Adelina Parker lets up on the gas as she drives through her childhood stomping grounds.
“Up there, that was all Filipino farmers and strawberry fields,” Parker says, motioning toward a school and apartments that occupy this land.
Berries covered this central part of Bainbridge Island when Parker was a kid. She’s 60 now, a grandmother.
“This here was the old home,” Parker says as she pulls up to a modest rambler. Parker’s parents have died, and the home has a new owner.
Berries used to cover this property, too. A thin tangle of raspberries is all that remains.
Those berry brambles run through Parker’s family history. She’s part of a cross-cultural community of Filipino-American and Native American families that trace their roots back to the strawberry farms that once carpeted Bainbridge Island.
Many of these families also trace their ancestors back to the Nooksack Tribe, near Bellingham.
In February, the Nooksack Tribal Council called their ancestry into question, saying that 306 people were erroneously enrolled.
“It was just shocking,” Parker says, shaking her head.
Like Parker, all of the potential disenrollees are mixed-race Filipino-Native American.
Tracing The Nooksack-Filipino Connection
With her brown skin, Parker is accustomed to questions about her heritage.
Her mother was Native American, and her father came from the Philippines.
“Indipino is what ended up what we called ourselves,” Parker says.
Just down the road from Parker’s childhood home, the island’s historic Filipino-American Hall sits next to former berry storage shed.
Inside the hall, black-and-white portraits of Filipino men and Native women line the walls, along with their Indipino offspring.
Parker points out some of the Filipino founders, including Felix Narte, Felix Almazon, Toby Membrere, Dan Bucsit and Anacleto Corpuz.
These photos tell a common story about how the two sides of these families came together.
Filipino men came to the Northwest in the 1920s and 30s to look for work. On Bainbridge Island, Japanese berry farmers hired the Filipinos as laborers and on occasion, the farms also recruited extra workers from local tribes.
Parker likes to tell the story about when a Filipino man visited her mother’s tribe in British Columbia.
“He drove a 1925 flatbed truck, and he just drove up into this road, and he saw my mother walking,” she says. “He parked the car and he says, ‘Hey, kid – where’s your parents? Would you like to come pick berries on Bainbridge Island?’”
Parker’s grandparents took up the offer, along with other Native families.
In time, romances sprang up between Filipino men and Native women.
“They fell in love with each other working in the fields,” Parker says laughing.
When World War II broke out, the US government ordered Japanese families on Bainbridge Island to relocate to internment camps. On many abandoned farms, the Filipino men stepped in as caretakers.
When the Japanese owners returned home, some gifted land to the Filipinos. It encouraged the men to settle down and get married.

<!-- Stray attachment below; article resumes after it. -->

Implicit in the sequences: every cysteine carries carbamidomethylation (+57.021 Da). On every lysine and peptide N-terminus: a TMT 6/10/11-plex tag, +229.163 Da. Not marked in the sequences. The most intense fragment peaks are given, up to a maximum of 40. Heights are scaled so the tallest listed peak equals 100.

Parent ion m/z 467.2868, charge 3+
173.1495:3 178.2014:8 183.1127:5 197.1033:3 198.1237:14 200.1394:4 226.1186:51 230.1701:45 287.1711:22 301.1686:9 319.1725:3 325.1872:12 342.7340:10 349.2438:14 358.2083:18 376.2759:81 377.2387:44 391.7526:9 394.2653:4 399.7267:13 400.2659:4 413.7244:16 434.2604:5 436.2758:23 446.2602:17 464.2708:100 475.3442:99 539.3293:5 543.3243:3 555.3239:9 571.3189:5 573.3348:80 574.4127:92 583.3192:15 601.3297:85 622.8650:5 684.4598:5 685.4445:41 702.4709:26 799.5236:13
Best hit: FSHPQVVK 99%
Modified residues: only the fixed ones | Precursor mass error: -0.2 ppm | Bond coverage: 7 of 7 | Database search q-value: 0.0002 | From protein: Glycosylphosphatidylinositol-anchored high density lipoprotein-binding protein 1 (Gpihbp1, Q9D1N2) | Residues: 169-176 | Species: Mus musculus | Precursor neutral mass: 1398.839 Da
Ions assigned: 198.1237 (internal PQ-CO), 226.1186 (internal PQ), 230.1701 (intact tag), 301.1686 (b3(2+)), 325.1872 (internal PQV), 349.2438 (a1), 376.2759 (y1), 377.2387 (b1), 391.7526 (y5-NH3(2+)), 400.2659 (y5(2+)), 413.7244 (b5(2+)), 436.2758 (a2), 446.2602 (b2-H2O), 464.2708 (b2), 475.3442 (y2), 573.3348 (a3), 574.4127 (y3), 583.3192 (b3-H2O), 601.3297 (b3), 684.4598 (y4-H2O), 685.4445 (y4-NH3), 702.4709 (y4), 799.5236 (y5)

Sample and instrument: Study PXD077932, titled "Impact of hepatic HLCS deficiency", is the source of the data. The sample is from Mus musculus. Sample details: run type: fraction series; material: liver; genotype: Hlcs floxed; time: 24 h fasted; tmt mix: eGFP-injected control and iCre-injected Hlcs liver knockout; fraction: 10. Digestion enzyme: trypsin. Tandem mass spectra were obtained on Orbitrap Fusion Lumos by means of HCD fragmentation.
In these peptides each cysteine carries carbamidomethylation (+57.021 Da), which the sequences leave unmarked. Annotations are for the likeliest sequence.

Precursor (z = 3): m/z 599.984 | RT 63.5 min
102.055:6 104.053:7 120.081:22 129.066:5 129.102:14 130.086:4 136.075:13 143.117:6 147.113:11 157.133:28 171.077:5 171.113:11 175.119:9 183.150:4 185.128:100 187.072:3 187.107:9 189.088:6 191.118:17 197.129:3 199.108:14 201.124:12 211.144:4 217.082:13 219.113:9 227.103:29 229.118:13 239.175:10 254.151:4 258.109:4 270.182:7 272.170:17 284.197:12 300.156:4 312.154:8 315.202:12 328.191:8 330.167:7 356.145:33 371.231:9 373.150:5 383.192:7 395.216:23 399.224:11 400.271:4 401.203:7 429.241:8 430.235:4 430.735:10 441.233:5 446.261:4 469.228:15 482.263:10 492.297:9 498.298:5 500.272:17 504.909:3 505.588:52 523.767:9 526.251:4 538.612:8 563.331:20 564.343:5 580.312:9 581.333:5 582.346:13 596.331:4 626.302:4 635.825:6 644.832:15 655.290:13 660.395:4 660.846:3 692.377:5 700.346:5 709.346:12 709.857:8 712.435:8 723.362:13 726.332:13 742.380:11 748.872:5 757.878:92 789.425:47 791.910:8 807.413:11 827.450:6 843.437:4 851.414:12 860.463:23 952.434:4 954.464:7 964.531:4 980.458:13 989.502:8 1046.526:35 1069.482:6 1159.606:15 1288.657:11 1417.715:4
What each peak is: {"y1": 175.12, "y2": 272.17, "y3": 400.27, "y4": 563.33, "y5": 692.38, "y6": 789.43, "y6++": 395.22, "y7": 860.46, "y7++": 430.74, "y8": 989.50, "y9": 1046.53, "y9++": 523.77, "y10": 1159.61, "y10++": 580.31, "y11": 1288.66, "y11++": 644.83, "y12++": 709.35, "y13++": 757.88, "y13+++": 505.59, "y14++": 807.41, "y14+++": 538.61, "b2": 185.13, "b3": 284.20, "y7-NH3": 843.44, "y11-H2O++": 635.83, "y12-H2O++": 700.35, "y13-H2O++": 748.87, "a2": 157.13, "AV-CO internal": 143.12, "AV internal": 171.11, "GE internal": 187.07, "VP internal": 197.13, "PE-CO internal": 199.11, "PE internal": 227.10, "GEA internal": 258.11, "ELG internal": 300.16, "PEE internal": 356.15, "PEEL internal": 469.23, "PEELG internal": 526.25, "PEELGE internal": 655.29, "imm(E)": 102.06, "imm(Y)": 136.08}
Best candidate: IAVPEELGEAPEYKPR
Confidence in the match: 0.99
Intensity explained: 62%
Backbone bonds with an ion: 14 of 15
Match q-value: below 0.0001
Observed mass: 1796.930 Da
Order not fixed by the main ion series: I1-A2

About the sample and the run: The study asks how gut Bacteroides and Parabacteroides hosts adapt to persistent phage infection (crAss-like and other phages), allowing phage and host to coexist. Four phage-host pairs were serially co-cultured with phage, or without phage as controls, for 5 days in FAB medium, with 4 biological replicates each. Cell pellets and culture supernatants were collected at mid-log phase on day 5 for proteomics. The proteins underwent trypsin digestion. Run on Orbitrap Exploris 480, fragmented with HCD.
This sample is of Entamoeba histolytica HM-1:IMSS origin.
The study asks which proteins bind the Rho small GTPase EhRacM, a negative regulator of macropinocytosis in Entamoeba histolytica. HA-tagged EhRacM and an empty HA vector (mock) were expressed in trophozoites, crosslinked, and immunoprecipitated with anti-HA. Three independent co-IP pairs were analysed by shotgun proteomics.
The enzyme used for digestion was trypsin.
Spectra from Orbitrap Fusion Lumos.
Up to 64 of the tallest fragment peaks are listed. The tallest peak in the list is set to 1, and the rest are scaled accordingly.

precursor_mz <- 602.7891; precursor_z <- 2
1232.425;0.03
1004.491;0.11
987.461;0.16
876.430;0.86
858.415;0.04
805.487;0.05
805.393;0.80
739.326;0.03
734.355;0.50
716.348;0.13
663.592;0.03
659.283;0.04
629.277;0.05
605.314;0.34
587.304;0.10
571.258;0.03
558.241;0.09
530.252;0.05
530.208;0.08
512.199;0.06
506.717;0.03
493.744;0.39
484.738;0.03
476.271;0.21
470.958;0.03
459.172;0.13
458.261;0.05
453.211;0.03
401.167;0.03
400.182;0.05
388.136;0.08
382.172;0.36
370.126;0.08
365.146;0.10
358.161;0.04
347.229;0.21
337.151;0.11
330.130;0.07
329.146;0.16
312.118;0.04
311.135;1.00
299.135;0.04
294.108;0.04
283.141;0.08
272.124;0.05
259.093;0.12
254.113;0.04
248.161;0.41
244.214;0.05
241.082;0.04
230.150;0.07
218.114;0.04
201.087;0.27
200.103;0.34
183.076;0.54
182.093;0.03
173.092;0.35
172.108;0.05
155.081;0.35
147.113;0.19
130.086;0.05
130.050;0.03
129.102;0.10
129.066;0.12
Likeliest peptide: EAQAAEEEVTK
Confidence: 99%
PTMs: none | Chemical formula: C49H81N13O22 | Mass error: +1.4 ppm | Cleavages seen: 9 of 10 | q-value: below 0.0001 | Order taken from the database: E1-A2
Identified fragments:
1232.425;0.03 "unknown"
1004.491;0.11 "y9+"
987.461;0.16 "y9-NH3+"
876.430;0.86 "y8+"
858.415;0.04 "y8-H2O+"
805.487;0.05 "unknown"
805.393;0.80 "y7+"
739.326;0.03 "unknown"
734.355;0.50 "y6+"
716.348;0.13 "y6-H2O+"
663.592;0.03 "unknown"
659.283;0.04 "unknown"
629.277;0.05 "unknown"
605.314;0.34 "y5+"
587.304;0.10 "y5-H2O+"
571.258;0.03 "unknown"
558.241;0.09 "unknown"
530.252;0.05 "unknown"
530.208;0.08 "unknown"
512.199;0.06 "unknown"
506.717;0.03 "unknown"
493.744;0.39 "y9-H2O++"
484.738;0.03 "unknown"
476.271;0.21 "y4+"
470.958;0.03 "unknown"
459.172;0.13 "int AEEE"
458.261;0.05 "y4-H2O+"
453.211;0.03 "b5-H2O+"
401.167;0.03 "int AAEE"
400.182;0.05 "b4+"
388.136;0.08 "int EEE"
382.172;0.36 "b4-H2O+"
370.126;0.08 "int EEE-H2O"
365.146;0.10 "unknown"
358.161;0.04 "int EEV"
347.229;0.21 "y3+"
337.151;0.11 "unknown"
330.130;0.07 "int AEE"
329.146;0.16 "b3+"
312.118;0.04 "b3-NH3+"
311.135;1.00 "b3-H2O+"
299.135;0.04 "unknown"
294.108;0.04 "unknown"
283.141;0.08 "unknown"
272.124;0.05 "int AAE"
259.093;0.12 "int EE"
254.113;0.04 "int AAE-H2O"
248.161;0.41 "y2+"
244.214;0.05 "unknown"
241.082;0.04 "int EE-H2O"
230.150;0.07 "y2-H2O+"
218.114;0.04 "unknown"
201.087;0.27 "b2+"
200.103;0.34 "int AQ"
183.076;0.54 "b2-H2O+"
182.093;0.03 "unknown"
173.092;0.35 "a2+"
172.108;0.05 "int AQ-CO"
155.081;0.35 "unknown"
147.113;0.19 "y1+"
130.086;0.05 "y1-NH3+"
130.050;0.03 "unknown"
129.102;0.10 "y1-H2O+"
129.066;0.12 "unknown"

Blending Two Cultures
Parker is a second generation Indipino. She says her folks were a good match.
“They liked songs,” she says. “They listened to radio, and they liked to dance.”
Many of the Filipino men played music and the Native women kept up traditional tribal dancing.
Three languages were spoken in Parker’s family home. Her father spoke a dialect from the Philippines called Ilocano, her mother spoke a Nooksack language called Halkomelem and, of course, English was the common denominator.
Filipino flavors dominated the meals but Parker’s mom also cooked Native favorites, including lots of salmon. Parker says her parents made up a salmon adobo soup, sort of a fusion of Filipino and Native food.
It’s just part of the blend that happened throughout the community, as these two cultures merged together.
'We’ll always be Nooksack'
At a park near the Bainbridge ferry dock, Parker rolls out a poster-size paper showing a carefully hand-drawn family tree.
“This is me, Adelina Gladstone-Narte,” she says. She traces the line to her great-great-grandmother, Annie George. It’s through Annie George that Parker enrolled in the tribe in the 1980s, as did all the 306 members facing disenrollment.
All her life, Parker has collected her family history. Now, she tells her grandchildren these stories about their Nooksack ancestors and about the tribal dances and spiritual gatherings she attended with her mother.
But with her Nooksack membership at risk, Parker wonders, “What am I going to tell them? What happened to us? How we were disenrolled?”
Her concern is for all the members facing disenrollment, especially elders. They stand to lose access to tribal benefits, like heath care and fishing rights.
Wiping away tears, Parker tries to soften to blow.
“It wouldn’t take being Nooksack away,” she says. “We’ll always be Nooksack.”
Tuesday: In part two of this story, we travel to the Nooksack reservation for a closer look at the tribe’s disenrollment tensions.